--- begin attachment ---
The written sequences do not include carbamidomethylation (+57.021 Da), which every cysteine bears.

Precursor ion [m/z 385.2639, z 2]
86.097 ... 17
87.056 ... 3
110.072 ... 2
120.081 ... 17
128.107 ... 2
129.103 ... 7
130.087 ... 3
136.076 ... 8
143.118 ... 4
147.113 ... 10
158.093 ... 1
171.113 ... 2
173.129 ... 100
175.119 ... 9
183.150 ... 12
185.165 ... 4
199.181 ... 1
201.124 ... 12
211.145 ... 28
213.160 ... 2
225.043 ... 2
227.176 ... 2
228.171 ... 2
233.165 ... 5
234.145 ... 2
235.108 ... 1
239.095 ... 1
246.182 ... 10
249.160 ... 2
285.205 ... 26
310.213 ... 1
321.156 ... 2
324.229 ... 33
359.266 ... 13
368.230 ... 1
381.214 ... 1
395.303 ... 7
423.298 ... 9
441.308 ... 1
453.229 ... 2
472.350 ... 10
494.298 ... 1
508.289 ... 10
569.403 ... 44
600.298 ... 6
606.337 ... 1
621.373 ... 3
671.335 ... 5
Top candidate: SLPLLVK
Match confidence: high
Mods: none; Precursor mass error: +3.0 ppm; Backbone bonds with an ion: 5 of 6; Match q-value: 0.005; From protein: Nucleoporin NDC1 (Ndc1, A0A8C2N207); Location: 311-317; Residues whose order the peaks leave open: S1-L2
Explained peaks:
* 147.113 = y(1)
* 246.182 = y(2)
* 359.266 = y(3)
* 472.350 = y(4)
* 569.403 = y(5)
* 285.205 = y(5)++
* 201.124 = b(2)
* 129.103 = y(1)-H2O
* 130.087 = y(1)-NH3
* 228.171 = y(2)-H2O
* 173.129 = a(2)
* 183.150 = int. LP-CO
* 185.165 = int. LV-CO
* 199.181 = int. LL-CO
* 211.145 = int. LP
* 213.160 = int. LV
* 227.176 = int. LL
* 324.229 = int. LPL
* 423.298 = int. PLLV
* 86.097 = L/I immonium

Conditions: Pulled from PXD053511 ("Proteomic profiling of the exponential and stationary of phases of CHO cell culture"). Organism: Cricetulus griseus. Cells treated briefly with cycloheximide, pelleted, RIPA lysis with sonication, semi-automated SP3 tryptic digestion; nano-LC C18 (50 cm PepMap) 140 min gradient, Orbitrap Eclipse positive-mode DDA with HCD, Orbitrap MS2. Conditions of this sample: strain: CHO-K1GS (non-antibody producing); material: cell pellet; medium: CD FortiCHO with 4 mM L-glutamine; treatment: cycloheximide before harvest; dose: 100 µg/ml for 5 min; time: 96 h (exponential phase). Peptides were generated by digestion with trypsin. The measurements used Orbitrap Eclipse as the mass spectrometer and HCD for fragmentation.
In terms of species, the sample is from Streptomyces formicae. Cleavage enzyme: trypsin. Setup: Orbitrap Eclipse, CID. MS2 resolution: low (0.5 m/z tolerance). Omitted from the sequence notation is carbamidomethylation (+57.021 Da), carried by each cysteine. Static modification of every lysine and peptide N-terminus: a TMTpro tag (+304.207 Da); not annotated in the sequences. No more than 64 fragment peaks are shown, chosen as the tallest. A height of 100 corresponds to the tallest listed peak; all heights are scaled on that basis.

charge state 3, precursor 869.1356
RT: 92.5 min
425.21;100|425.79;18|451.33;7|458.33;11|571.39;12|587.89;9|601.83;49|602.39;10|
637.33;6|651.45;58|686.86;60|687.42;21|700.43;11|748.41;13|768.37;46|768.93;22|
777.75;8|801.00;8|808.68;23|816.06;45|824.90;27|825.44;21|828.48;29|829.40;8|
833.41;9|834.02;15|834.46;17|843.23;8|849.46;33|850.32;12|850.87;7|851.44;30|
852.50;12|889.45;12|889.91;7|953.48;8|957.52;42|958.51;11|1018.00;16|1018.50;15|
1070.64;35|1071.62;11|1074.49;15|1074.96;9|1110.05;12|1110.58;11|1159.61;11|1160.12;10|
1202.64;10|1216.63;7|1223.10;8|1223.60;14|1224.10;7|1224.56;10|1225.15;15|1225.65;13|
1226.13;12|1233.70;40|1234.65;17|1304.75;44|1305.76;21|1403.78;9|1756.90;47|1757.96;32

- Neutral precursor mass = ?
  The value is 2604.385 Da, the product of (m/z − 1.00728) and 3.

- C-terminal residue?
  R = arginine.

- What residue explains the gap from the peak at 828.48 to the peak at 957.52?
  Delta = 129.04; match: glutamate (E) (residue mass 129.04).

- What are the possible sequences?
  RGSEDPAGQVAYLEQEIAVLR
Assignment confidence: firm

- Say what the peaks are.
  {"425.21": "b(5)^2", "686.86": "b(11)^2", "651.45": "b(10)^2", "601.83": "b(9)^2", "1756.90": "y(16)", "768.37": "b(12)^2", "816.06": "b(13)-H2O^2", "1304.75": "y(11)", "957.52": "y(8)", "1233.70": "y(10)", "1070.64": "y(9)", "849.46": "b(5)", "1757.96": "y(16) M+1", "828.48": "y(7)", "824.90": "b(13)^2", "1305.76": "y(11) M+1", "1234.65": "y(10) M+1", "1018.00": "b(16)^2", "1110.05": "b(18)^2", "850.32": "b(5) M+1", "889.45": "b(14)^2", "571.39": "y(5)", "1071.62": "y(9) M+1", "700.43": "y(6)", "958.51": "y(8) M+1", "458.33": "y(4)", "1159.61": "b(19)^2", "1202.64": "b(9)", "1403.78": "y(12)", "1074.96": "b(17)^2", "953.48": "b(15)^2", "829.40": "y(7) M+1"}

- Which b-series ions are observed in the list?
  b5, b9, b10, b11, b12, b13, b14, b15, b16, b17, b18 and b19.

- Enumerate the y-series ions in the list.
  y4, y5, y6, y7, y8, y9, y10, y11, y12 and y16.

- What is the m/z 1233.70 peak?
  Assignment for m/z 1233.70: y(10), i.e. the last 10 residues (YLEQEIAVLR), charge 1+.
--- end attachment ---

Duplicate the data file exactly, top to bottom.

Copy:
The written sequences do not include carbamidomethylation (+57.021 Da), which every cysteine bears.

Precursor ion [m/z 385.2639, z 2]
86.097 ... 17
87.056 ... 3
110.072 ... 2
120.081 ... 17
128.107 ... 2
129.103 ... 7
130.087 ... 3
136.076 ... 8
143.118 ... 4
147.113 ... 10
158.093 ... 1
171.113 ... 2
173.129 ... 100
175.119 ... 9
183.150 ... 12
185.165 ... 4
199.181 ... 1
201.124 ... 12
211.145 ... 28
213.160 ... 2
225.043 ... 2
227.176 ... 2
228.171 ... 2
233.165 ... 5
234.145 ... 2
235.108 ... 1
239.095 ... 1
246.182 ... 10
249.160 ... 2
285.205 ... 26
310.213 ... 1
321.156 ... 2
324.229 ... 33
359.266 ... 13
368.230 ... 1
381.214 ... 1
395.303 ... 7
423.298 ... 9
441.308 ... 1
453.229 ... 2
472.350 ... 10
494.298 ... 1
508.289 ... 10
569.403 ... 44
600.298 ... 6
606.337 ... 1
621.373 ... 3
671.335 ... 5
Top candidate: SLPLLVK
Match confidence: high
Mods: none; Precursor mass error: +3.0 ppm; Backbone bonds with an ion: 5 of 6; Match q-value: 0.005; From protein: Nucleoporin NDC1 (Ndc1, A0A8C2N207); Location: 311-317; Residues whose order the peaks leave open: S1-L2
Explained peaks:
* 147.113 = y(1)
* 246.182 = y(2)
* 359.266 = y(3)
* 472.350 = y(4)
* 569.403 = y(5)
* 285.205 = y(5)++
* 201.124 = b(2)
* 129.103 = y(1)-H2O
* 130.087 = y(1)-NH3
* 228.171 = y(2)-H2O
* 173.129 = a(2)
* 183.150 = int. LP-CO
* 185.165 = int. LV-CO
* 199.181 = int. LL-CO
* 211.145 = int. LP
* 213.160 = int. LV
* 227.176 = int. LL
* 324.229 = int. LPL
* 423.298 = int. PLLV
* 86.097 = L/I immonium

Conditions: Pulled from PXD053511 ("Proteomic profiling of the exponential and stationary of phases of CHO cell culture"). Organism: Cricetulus griseus. Cells treated briefly with cycloheximide, pelleted, RIPA lysis with sonication, semi-automated SP3 tryptic digestion; nano-LC C18 (50 cm PepMap) 140 min gradient, Orbitrap Eclipse positive-mode DDA with HCD, Orbitrap MS2. Conditions of this sample: strain: CHO-K1GS (non-antibody producing); material: cell pellet; medium: CD FortiCHO with 4 mM L-glutamine; treatment: cycloheximide before harvest; dose: 100 µg/ml for 5 min; time: 96 h (exponential phase). Peptides were generated by digestion with trypsin. The measurements used Orbitrap Eclipse as the mass spectrometer and HCD for fragmentation.
In terms of species, the sample is from Streptomyces formicae. Cleavage enzyme: trypsin. Setup: Orbitrap Eclipse, CID. MS2 resolution: low (0.5 m/z tolerance). Omitted from the sequence notation is carbamidomethylation (+57.021 Da), carried by each cysteine. Static modification of every lysine and peptide N-terminus: a TMTpro tag (+304.207 Da); not annotated in the sequences. No more than 64 fragment peaks are shown, chosen as the tallest. A height of 100 corresponds to the tallest listed peak; all heights are scaled on that basis.

charge state 3, precursor 869.1356
RT: 92.5 min
425.21;100|425.79;18|451.33;7|458.33;11|571.39;12|587.89;9|601.83;49|602.39;10|
637.33;6|651.45;58|686.86;60|687.42;21|700.43;11|748.41;13|768.37;46|768.93;22|
777.75;8|801.00;8|808.68;23|816.06;45|824.90;27|825.44;21|828.48;29|829.40;8|
833.41;9|834.02;15|834.46;17|843.23;8|849.46;33|850.32;12|850.87;7|851.44;30|
852.50;12|889.45;12|889.91;7|953.48;8|957.52;42|958.51;11|1018.00;16|1018.50;15|
1070.64;35|1071.62;11|1074.49;15|1074.96;9|1110.05;12|1110.58;11|1159.61;11|1160.12;10|
1202.64;10|1216.63;7|1223.10;8|1223.60;14|1224.10;7|1224.56;10|1225.15;15|1225.65;13|
1226.13;12|1233.70;40|1234.65;17|1304.75;44|1305.76;21|1403.78;9|1756.90;47|1757.96;32

- Neutral precursor mass = ?
  The value is 2604.385 Da, the product of (m/z − 1.00728) and 3.

- C-terminal residue?
  R = arginine.

- What residue explains the gap from the peak at 828.48 to the peak at 957.52?
  Delta = 129.04; match: glutamate (E) (residue mass 129.04).

- What are the possible sequences?
  RGSEDPAGQVAYLEQEIAVLR
Assignment confidence: firm

- Say what the peaks are.
  {"425.21": "b(5)^2", "686.86": "b(11)^2", "651.45": "b(10)^2", "601.83": "b(9)^2", "1756.90": "y(16)", "768.37": "b(12)^2", "816.06": "b(13)-H2O^2", "1304.75": "y(11)", "957.52": "y(8)", "1233.70": "y(10)", "1070.64": "y(9)", "849.46": "b(5)", "1757.96": "y(16) M+1", "828.48": "y(7)", "824.90": "b(13)^2", "1305.76": "y(11) M+1", "1234.65": "y(10) M+1", "1018.00": "b(16)^2", "1110.05": "b(18)^2", "850.32": "b(5) M+1", "889.45": "b(14)^2", "571.39": "y(5)", "1071.62": "y(9) M+1", "700.43": "y(6)", "958.51": "y(8) M+1", "458.33": "y(4)", "1159.61": "b(19)^2", "1202.64": "b(9)", "1403.78": "y(12)", "1074.96": "b(17)^2", "953.48": "b(15)^2", "829.40": "y(7) M+1"}

- Which b-series ions are observed in the list?
  b5, b9, b10, b11, b12, b13, b14, b15, b16, b17, b18 and b19.

- Enumerate the y-series ions in the list.
  y4, y5, y6, y7, y8, y9, y10, y11, y12 and y16.

- What is the m/z 1233.70 peak?
  Assignment for m/z 1233.70: y(10), i.e. the last 10 residues (YLEQEIAVLR), charge 1+.